''They were all super-patriotic. They just thought the U.S. was going down the wrong road,'' Robb said.

For a decade, Gordon couldn't work under his own name but continued to churn out films using pseudonyms. He spent several years in Spain, where he wrote and produced movies. His last movie, ''Surfacing,'' was in 1981.

In 1999, Gordon took the lead in protesting the awarding of an honorary Oscar to director Elia Kazan, who had named names before the House Un-American Activities Committee.

''He helped to support an oppressive regime that did incalculable damage to America and abroad,'' Gordon later wrote in the Los Angeles Times.

Gordon wrote two books: 1999's ''Hollywood Exile, or How I Learned to Love the Blacklist,'' and 2004's ''The Gordon File: A Screenwriter Recalls Twenty Years of FBI Surveillance,'' which was based on his 300-page FBI file.

Blacklisted Writer Bernard Gordon Dies, NYT, 12.5.2007,






Jack Valenti, 85, Dies;

Confidant of a President

and Stars


April 27, 2007
The New York Times


Jack Valenti, who became a confidant of President Lyndon B. Johnson and then a Hollywood institution, leading the Motion Picture Association of America and devising a voluntary film-rating system that gave new meaning to letters like G, R and X, died yesterday at his home in Washington. He was 85.

The cause was complications of a recent stroke, his family said. He had been hospitalized in Baltimore in March.

For 38 years, Mr. Valenti was the public face of the movie and television production industry and one of its fiercest advocates. He lobbied Congress to protect filmmakers’ intellectual property from piracy and to ease trade barriers overseas. And he fended off lawmakers’ recurring campaigns to curb violence and sex on the screen, arguing for free expression. He devised the film-rating system precisely to avoid censorship by local review boards.

He also remained a starry-eyed fan, cherishing his friendships with Kirk Douglas, Sidney Poitier and Frank Sinatra, falling speechless before Sophia Loren and savoring his seconds in the spotlight as a regular presenter at the Academy Awards.

As a Houston political consultant, he was in the motorcade when President John F. Kennedy was shot on Nov. 22, 1963, and he watched as Johnson was sworn in beside Jacqueline Kennedy aboard Air Force One.

Mr. Valenti soon became known, and for a time mocked, for his unfailing loyalty to Johnson, if not outright idolatry of him. “I sleep each night a little better, a little more confidently because Lyndon Johnson is my president,” he once said in Boston, inviting guffaws nationwide.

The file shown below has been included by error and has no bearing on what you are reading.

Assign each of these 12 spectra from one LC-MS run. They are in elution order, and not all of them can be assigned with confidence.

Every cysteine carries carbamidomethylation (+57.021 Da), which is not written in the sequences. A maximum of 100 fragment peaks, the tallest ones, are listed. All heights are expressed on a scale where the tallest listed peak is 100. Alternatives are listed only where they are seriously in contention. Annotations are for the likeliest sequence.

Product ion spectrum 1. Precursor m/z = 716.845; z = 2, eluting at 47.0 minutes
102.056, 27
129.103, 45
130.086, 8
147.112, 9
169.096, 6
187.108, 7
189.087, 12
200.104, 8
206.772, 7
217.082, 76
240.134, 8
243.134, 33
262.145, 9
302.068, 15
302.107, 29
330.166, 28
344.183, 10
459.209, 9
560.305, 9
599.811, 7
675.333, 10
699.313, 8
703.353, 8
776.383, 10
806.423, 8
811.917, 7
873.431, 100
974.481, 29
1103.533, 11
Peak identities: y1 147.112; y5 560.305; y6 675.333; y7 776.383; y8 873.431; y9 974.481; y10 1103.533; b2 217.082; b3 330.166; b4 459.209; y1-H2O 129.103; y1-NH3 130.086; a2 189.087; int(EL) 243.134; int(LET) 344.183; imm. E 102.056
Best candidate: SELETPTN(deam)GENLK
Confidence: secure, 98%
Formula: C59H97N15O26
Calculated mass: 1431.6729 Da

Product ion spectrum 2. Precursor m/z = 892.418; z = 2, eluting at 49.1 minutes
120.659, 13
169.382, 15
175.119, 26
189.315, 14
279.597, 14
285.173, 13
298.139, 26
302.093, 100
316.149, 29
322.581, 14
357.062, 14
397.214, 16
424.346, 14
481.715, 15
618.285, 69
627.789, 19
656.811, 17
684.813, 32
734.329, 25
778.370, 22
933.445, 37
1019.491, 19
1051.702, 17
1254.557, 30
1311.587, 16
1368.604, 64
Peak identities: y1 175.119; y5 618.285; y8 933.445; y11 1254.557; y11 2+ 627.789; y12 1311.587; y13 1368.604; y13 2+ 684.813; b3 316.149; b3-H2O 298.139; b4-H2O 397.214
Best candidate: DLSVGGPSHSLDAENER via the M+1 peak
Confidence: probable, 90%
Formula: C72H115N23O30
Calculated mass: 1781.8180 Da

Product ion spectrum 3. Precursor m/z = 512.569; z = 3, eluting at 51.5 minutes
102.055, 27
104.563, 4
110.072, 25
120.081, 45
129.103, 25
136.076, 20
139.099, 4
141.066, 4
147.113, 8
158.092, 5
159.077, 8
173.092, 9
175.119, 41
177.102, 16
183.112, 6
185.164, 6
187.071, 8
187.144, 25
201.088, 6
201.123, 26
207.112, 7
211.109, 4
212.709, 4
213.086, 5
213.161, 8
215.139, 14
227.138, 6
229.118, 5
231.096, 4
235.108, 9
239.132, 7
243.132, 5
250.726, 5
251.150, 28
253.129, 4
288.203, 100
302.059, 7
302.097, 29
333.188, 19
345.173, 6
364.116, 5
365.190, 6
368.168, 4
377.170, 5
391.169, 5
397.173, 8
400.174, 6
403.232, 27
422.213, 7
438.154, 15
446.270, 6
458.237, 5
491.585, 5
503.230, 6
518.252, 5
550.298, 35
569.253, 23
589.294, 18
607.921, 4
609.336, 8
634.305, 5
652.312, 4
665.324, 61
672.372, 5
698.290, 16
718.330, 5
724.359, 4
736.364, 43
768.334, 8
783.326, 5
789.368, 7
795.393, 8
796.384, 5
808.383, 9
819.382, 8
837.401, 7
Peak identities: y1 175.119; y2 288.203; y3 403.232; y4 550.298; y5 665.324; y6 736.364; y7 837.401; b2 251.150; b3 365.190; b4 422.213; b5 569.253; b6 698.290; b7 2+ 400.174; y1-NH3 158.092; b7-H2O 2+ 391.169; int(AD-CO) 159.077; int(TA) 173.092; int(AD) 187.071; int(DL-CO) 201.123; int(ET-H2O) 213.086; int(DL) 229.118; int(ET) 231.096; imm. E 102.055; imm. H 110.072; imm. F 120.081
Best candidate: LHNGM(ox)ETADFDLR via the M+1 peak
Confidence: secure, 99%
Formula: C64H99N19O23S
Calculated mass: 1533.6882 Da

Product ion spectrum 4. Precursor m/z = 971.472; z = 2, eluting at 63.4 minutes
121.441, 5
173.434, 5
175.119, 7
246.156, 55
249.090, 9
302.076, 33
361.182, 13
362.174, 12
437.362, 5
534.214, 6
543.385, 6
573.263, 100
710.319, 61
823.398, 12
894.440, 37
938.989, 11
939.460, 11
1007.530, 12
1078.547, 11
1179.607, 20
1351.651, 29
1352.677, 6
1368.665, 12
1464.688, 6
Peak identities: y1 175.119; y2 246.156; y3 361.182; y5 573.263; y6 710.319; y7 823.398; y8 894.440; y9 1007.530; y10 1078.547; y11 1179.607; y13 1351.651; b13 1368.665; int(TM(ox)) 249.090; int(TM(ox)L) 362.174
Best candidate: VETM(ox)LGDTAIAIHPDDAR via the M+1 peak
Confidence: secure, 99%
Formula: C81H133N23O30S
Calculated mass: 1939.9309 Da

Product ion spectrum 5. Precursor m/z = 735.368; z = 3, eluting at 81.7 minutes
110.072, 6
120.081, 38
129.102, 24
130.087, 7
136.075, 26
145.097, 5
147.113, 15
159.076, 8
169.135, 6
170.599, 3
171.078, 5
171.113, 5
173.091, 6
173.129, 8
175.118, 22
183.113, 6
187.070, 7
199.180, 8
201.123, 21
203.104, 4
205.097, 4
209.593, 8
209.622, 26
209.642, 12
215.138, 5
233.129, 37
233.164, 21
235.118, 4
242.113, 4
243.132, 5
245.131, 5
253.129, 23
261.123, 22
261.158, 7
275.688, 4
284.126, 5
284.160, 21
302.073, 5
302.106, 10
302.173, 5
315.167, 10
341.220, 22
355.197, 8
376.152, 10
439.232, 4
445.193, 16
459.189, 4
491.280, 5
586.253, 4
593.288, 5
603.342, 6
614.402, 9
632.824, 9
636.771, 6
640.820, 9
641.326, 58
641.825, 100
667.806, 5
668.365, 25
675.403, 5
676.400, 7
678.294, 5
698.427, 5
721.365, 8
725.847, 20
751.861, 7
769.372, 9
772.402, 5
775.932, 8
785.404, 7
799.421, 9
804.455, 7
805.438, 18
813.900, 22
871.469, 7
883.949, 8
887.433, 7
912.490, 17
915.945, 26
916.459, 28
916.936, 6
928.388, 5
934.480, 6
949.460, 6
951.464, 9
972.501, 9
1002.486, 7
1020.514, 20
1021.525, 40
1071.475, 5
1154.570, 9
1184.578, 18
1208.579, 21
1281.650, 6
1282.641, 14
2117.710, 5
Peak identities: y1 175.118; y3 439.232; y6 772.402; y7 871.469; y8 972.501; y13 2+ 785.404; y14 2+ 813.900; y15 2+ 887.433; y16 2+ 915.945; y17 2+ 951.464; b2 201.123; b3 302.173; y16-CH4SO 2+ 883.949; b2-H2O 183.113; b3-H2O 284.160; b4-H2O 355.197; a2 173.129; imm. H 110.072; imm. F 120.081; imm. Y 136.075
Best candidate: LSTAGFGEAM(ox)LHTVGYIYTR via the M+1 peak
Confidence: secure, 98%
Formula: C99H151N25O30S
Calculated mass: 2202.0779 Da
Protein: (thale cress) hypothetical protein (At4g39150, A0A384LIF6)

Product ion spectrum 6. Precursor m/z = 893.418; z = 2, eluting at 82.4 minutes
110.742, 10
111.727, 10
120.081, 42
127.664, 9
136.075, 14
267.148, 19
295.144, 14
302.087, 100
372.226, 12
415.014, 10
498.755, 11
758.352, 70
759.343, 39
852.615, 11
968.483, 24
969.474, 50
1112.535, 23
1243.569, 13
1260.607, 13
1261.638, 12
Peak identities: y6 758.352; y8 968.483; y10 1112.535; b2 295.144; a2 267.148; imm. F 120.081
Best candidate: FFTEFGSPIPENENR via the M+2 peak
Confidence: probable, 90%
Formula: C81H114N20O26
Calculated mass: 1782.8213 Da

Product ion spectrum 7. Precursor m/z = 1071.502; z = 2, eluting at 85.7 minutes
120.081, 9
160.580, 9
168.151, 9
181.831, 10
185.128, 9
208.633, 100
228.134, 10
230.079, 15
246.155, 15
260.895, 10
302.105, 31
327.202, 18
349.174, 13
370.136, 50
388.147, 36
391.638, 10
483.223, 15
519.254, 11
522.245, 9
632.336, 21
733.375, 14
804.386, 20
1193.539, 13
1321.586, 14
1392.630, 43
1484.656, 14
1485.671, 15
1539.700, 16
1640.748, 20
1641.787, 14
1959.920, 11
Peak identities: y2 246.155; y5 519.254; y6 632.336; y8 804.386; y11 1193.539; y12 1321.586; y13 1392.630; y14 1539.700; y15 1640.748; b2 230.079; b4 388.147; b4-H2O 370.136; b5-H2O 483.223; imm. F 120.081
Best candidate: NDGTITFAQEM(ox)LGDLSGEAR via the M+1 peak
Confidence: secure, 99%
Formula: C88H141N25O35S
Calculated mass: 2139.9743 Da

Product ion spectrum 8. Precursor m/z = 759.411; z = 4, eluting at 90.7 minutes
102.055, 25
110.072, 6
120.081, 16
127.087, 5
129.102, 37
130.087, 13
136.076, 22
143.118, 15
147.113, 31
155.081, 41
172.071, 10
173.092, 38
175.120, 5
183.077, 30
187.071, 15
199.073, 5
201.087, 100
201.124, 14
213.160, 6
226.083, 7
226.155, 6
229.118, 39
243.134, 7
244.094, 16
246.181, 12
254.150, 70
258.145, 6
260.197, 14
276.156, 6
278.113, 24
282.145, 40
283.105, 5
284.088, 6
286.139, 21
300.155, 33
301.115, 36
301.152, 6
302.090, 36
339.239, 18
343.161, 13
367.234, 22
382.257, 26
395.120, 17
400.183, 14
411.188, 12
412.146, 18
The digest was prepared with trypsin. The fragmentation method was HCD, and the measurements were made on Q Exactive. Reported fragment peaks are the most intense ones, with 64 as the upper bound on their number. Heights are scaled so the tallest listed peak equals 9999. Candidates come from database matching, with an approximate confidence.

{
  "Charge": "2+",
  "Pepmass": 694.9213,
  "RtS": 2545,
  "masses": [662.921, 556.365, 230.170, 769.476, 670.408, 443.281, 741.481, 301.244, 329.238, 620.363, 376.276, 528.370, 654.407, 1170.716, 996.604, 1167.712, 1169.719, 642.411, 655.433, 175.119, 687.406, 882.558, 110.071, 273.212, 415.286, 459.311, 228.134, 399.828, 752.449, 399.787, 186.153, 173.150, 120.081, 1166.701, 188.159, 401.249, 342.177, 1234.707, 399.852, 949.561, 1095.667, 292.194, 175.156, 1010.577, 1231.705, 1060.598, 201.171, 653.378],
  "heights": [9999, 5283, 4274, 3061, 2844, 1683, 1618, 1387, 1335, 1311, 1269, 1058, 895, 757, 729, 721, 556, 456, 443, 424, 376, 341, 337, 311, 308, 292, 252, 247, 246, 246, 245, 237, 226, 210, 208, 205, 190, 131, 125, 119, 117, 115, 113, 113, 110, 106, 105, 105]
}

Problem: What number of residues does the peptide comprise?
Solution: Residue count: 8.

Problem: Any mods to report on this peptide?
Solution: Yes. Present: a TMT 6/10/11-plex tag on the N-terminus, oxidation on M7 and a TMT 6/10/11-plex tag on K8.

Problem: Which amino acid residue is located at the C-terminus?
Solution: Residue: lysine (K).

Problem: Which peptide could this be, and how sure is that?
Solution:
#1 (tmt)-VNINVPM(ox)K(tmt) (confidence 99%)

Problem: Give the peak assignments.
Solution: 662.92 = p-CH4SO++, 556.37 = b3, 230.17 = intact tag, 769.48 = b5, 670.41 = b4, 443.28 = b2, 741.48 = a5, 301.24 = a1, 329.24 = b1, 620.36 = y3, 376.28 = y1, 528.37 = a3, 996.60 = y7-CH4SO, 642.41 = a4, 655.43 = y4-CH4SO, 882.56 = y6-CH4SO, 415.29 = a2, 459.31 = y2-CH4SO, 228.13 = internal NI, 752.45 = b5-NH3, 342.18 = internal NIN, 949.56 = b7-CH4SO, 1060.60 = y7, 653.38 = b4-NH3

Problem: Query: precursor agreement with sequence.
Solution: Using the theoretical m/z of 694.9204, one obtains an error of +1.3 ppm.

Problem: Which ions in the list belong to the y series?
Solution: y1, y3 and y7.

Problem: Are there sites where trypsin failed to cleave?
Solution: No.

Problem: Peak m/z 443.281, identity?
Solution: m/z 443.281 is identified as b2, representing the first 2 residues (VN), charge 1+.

Even after leaving a senior post at the White House in 1966, Mr. Valenti remained at Johnson’s service, secretly arranging the president’s surprise detour to the Vatican to meet with Pope Paul VI on the way back from Vietnam in December 1967.

His fidelity was lifelong. Mr. Valenti, a bantam 5-foot-7 who forever looked up to the towering Johnson, picked fights with critical Johnson biographers like Robert Caro and Robert Dallek.

Mr. Valenti’s forthcoming memoir, “This Time, This Place: My Life in War, the White House, and Hollywood” (Crown), does as much to polish Johnson’s legacy as his own. He was to have begun a six-city tour on June 5 to promote the book.

In 1966 Mr. Valenti took his talents for personal politicking — and lionizing his bosses — to Hollywood, heeding the request of Lew Wasserman and Arthur Krim, then chairmen of MCA/Universal and United Artists respectively, that he take over the Motion Picture Association. “If Hollywood is Mount Olympus,” Mr. Valenti once said of his new liege, “Lew Wasserman is Zeus.” He became the organization’s third president.

At the time, Hollywood was still officially operating under the Hays Production Code, the industry’s draconian and increasingly outmoded self-censoring rules that flatly barred nudity, profanity, miscegenation and even childbirth scenes from being depicted on film.

Mr. Valenti was soon confronted with two films in 1966 that convinced him that the code had become obsolete. He dealt with one, “Who’s Afraid of Virginia Woolf?,” by negotiating a compromise in which three out of four particular vulgarisms were cut.

Later that year, M.G.M. released Michelangelo Antonioni’s “Blowup” even though that film, showing brief scenes of nudity, lacked Production Code approval. Sensing that other films would also begin flouting the code and in turn create a vacuum into which local politicians and censorship boards might rush, Mr. Valenti decided to act.

“I knew I had to move swiftly, and I did,” he later recalled. “I was determined to free the screen from anything like the Hays Code. But I also emphasized that freedom demanded responsibility.”

So by late 1968 he persuaded the national theater-owners association to buy into a system of voluntary ratings, based on an ascending scale of adult content, that would be enforced at the box office: G, M (later PG), R and X.

The system was not without flaws and detractors, and it required some tinkering. In 1984, after receiving complaints about frightening parts of PG-rated movies (“parental guidance suggested”) like “Gremlins,” the association added the PG-13 category (“parents strongly cautioned”). Though the other ratings were trademarked, the X was not, and pornographers quickly co-opted it. In 1990 the association replaced the X with NC-17 (no one 17 and under admitted), hoping it would be embraced, but distributors have mostly spurned it for commercial reasons, leaving many filmmakers to make wrenching cuts to adult-themed films in pursuit of an R rating.

Mr. Valenti always rebutted critics by citing an annual survey, paid for by the association, showing that parents of young children strongly believed that the ratings were useful.